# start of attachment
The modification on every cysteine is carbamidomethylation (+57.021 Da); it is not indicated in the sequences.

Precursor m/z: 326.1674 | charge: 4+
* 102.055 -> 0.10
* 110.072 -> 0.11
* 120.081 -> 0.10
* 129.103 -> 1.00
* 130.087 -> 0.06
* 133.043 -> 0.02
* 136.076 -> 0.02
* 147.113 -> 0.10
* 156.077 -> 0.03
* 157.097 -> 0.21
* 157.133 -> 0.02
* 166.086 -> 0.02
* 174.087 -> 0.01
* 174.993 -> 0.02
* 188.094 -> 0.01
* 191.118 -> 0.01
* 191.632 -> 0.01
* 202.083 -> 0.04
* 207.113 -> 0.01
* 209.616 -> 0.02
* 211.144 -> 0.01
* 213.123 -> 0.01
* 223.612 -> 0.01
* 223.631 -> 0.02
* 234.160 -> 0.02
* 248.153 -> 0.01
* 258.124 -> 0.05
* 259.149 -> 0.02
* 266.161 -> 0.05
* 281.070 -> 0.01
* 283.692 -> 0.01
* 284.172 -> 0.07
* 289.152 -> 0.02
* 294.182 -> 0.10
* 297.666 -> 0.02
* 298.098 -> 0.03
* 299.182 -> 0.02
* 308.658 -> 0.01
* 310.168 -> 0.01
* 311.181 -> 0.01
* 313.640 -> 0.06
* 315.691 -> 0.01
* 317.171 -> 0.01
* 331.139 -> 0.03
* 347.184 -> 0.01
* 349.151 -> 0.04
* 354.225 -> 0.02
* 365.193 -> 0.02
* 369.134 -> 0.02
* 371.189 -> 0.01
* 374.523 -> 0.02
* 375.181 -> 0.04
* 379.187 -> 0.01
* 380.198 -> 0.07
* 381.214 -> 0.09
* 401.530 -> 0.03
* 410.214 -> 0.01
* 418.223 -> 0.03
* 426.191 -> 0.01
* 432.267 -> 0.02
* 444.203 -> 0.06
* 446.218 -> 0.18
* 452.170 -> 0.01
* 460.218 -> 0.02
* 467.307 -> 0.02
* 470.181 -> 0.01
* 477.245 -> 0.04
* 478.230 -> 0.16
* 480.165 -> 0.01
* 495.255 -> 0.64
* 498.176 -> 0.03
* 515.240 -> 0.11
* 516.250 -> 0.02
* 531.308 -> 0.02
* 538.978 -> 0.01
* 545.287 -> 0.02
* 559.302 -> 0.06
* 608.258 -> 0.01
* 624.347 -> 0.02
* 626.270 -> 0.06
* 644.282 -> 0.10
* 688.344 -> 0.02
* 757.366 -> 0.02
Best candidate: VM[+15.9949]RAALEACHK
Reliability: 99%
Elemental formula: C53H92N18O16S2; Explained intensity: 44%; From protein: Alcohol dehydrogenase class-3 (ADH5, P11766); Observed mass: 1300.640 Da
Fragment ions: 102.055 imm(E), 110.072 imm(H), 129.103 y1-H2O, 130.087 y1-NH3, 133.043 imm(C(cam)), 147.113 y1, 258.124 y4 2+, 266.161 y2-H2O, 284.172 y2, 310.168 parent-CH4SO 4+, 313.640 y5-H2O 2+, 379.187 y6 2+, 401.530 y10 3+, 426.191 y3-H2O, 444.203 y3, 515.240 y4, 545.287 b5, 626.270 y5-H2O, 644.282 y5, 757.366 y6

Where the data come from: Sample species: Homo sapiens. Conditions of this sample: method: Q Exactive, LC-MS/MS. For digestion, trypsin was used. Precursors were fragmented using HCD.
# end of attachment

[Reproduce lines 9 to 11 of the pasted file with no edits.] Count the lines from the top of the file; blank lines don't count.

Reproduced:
* 136.076 -> 0.02
* 147.113 -> 0.10
* 156.077 -> 0.03